Time-frequency applications are in need of high accuracy and high stability clocks. Compact industrial Cesium atomic clocks optically pumped is a promising area that could satisfy these demands. However, the stability of these clocks relies, among others, on the performances of laser diodes that are used for atomic pumping. This issue has led the III-V Lab to commit to the European Euripides-LAMA project that aims to provide competitive compact optical Cesium clocks for earth applications. This work will provide key experience for further space technology qualification. We are in charge of the design, fabrication and reliability of Distributed-Feedback diodes (DFB) at 894nm (D1 line of Cesium) and 852nm (D2 line). The use of D1 line for pumping will provide simplified clock architecture compared to D2 line pumping thanks to simpler atomic transitions and larger spectral separation between lines in the 894nm case. Also, D1 line pumping overcomes the issue of unpumped “dark states” that occur with D2 line. The modules should provide narrow linewidth (<1MHz), very good reliability in time and, crucially, be insensitive to optical feedback. The development of the 894nm wavelength is grounded on our previous results for 852nm DFB. Thus, we show our first results from Al-free active region with InGaAsP quantum well broad-area lasers (100μm width, with lengths ranging from 2mm to 4mm), for further DFB operation at 894nm. We obtained low internal losses below 2cm-1, the external differential efficiency is 0.49W/A with uncoated facets and a low threshold current density of 190A/cm², for 2mm lasers at 20°C.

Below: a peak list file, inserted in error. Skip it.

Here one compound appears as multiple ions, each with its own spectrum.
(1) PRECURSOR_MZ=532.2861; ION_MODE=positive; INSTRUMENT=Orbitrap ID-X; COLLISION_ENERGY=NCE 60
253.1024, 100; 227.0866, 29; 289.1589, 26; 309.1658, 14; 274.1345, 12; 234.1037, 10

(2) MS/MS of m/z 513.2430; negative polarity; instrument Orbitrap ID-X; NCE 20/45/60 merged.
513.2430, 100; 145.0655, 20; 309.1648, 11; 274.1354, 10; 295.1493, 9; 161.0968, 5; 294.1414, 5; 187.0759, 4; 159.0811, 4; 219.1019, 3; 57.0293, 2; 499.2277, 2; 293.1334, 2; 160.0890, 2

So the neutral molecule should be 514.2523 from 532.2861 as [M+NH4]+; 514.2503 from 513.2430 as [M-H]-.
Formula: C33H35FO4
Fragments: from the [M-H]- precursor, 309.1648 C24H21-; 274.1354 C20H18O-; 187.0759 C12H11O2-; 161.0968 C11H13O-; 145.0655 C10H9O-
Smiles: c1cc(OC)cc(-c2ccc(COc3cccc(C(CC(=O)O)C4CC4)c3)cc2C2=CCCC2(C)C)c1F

Laser diodes emitting at different wavelengths can address various applications. 852nm or 894nm
single frequency low linewidth laser diodes are needed for Cs pumping for realization of atomic
clocks. 780nm high power low linewidth laser diodes and amplifiers are needed for Rb pumping for
realization of cooled atoms based inertial sensors. High power lasers at 793nm and 975nm with
wavelength stabilization are required to pump Tm and Yb doped fibres respectively. We have
developed the building blocks and have realize the different kinds of laser diodes needed for various
pumping applications. One of these key building blocks are the Al free active region laser structures,
which allow epitaxial regrowth on a Bragg grating necessary to get single frequency or wavelength
Ultra precise and stable gravimeters and gyrometers are highly demanded for various applications like fundamental
physics, geophysics, navigation systems. Interferometry of Rubidium cold atoms requires high power, narrow linewidth,
low frequency noise and highly reliable optical sources emitting at 780 nm.
In this context, we developed basic bricks for realization of a distributed feedback (DFB) laser.
On one hand, 100 μm broad area devices achieve at 20°C a continuous wave (CW) output power of more than 4 W per
facet. On the other hand, we demonstrated excellent performances on Fabry-Perot ridge-waveguide lasers with a
threshold current of 35 mA, emitting up to 120 mW per facet, in single lateral mode at 780 nm. We already achieved an
output power of 20 mW with a small spectral linewidth of less than 1 MHz on a DFB laser.
We present here the results on a new and systematic investigation of the low frequency noise of such laser structures, in
order to better understand and improve their performances.
By using an appropriate current source and very low noise voltage amplifier (10-19 V2/Hz at 10 Hz), we can measure the
intrinsic Terminal Electrical Noise (TEN), due to the fluctuations of the laser voltage. The measurements have been
performed at low frequency (1Hz < f <100 kHz) and different laser currents (around the threshold current, above and at
high laser current). On broad band area lasers, we obtained very low 1/f level noise (10-13 V2/Hz at 1 Hz) due to optical
gain fluctuations. The white noise(shot and thermal noise) level is about 10-18 V2/Hz. The corner frequency between 1/f
and white noise is about 3 kHz, which is a good result for this kind of structures. Electrical noise measurements will be
interpreted by using lasers noise theory.